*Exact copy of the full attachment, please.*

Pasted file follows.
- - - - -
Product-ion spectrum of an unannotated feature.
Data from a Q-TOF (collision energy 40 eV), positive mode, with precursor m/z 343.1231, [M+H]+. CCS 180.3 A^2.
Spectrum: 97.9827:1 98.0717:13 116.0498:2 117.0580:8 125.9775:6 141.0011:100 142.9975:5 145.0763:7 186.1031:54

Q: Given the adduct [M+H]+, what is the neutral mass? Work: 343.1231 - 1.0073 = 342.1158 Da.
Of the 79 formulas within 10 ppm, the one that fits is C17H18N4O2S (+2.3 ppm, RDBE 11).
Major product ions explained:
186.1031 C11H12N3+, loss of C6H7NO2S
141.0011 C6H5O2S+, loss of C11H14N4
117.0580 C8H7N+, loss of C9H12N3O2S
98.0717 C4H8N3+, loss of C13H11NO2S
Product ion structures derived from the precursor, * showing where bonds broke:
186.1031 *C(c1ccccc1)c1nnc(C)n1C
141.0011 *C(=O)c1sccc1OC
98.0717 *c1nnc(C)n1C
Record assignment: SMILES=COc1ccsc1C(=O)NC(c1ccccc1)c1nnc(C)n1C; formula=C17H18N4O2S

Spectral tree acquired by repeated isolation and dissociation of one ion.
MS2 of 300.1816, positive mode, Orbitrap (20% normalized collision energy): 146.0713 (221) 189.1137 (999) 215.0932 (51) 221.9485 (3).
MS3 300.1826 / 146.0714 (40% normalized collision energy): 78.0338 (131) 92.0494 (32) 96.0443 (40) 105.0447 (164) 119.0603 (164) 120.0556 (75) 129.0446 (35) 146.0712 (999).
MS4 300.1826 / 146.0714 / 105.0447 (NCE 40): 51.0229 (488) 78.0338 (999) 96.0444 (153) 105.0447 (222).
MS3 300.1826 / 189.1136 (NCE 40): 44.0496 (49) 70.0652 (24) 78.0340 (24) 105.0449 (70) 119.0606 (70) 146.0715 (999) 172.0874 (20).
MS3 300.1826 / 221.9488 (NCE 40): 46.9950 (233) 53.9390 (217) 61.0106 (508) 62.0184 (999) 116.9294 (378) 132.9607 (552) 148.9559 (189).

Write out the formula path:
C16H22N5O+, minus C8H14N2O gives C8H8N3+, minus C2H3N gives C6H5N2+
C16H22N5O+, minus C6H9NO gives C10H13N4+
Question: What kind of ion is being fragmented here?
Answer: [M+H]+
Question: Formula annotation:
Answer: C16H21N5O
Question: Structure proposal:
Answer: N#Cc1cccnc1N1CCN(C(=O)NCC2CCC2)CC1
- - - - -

Product-ion spectrum of an unannotated feature.
Data from a Q-TOF (collision energy 40 eV), positive mode, with precursor m/z 343.1231, [M+H]+. CCS 180.3 A^2.
Spectrum: 97.9827:1 98.0717:13 116.0498:2 117.0580:8 125.9775:6 141.0011:100 142.9975:5 145.0763:7 186.1031:54

Q: Given the adduct [M+H]+, what is the neutral mass? Work: 343.1231 - 1.0073 = 342.1158 Da.
Of the 79 formulas within 10 ppm, the one that fits is C17H18N4O2S (+2.3 ppm, RDBE 11).
Major product ions explained:
186.1031 C11H12N3+, loss of C6H7NO2S
141.0011 C6H5O2S+, loss of C11H14N4
117.0580 C8H7N+, loss of C9H12N3O2S
98.0717 C4H8N3+, loss of C13H11NO2S
Product ion structures derived from the precursor, * showing where bonds broke:
186.1031 *C(c1ccccc1)c1nnc(C)n1C
141.0011 *C(=O)c1sccc1OC
98.0717 *c1nnc(C)n1C
Record assignment: SMILES=COc1ccsc1C(=O)NC(c1ccccc1)c1nnc(C)n1C; formula=C17H18N4O2S

Spectral tree acquired by repeated isolation and dissociation of one ion.
MS2 of 300.1816, positive mode, Orbitrap (20% normalized collision energy): 146.0713 (221) 189.1137 (999) 215.0932 (51) 221.9485 (3).
MS3 300.1826 / 146.0714 (40% normalized collision energy): 78.0338 (131) 92.0494 (32) 96.0443 (40) 105.0447 (164) 119.0603 (164) 120.0556 (75) 129.0446 (35) 146.0712 (999).
MS4 300.1826 / 146.0714 / 105.0447 (NCE 40): 51.0229 (488) 78.0338 (999) 96.0444 (153) 105.0447 (222).
MS3 300.1826 / 189.1136 (NCE 40): 44.0496 (49) 70.0652 (24) 78.0340 (24) 105.0449 (70) 119.0606 (70) 146.0715 (999) 172.0874 (20).
MS3 300.1826 / 221.9488 (NCE 40): 46.9950 (233) 53.9390 (217) 61.0106 (508) 62.0184 (999) 116.9294 (378) 132.9607 (552) 148.9559 (189).

Write out the formula path:
C16H22N5O+, minus C8H14N2O gives C8H8N3+, minus C2H3N gives C6H5N2+
C16H22N5O+, minus C6H9NO gives C10H13N4+
Question: What kind of ion is being fragmented here?
Answer: [M+H]+
Question: Formula annotation:
Answer: C16H21N5O
Question: Structure proposal:
Answer: N#Cc1cccnc1N1CCN(C(=O)NCC2CCC2)CC1